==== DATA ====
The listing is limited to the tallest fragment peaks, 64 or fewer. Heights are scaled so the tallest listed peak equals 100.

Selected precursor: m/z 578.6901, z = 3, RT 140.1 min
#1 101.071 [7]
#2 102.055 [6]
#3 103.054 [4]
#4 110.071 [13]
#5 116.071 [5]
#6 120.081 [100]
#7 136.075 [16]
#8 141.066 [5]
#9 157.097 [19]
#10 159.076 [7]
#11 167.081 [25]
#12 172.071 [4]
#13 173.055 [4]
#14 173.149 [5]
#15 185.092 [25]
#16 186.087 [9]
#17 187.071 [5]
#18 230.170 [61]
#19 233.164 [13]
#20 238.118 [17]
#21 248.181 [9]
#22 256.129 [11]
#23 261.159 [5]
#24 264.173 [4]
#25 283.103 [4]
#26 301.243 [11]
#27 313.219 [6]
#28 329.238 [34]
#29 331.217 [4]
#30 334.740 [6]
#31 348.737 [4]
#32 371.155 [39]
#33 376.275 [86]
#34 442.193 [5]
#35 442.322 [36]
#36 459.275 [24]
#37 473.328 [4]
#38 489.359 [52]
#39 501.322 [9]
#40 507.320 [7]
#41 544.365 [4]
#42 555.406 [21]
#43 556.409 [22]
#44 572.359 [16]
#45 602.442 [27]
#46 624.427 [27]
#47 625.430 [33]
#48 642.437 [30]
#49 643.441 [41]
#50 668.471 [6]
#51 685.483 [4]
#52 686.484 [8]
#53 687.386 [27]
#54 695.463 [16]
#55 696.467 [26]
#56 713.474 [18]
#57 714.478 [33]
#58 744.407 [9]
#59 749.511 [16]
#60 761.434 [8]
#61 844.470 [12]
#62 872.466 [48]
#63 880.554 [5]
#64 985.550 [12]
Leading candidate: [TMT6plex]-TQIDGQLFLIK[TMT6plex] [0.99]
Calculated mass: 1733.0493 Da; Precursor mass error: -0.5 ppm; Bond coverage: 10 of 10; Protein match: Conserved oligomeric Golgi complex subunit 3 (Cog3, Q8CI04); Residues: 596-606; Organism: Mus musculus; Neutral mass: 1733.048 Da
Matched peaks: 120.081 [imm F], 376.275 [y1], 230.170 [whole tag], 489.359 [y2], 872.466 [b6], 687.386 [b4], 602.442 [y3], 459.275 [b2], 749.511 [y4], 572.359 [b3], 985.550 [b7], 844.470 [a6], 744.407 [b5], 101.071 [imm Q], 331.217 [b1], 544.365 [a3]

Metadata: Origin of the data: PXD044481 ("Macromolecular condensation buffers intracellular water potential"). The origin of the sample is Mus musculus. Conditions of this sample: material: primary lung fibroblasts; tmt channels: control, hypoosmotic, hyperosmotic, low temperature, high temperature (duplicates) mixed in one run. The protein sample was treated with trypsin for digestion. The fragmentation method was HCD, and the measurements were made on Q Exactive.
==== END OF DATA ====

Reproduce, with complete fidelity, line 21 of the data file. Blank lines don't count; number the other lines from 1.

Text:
#19 233.164 [13]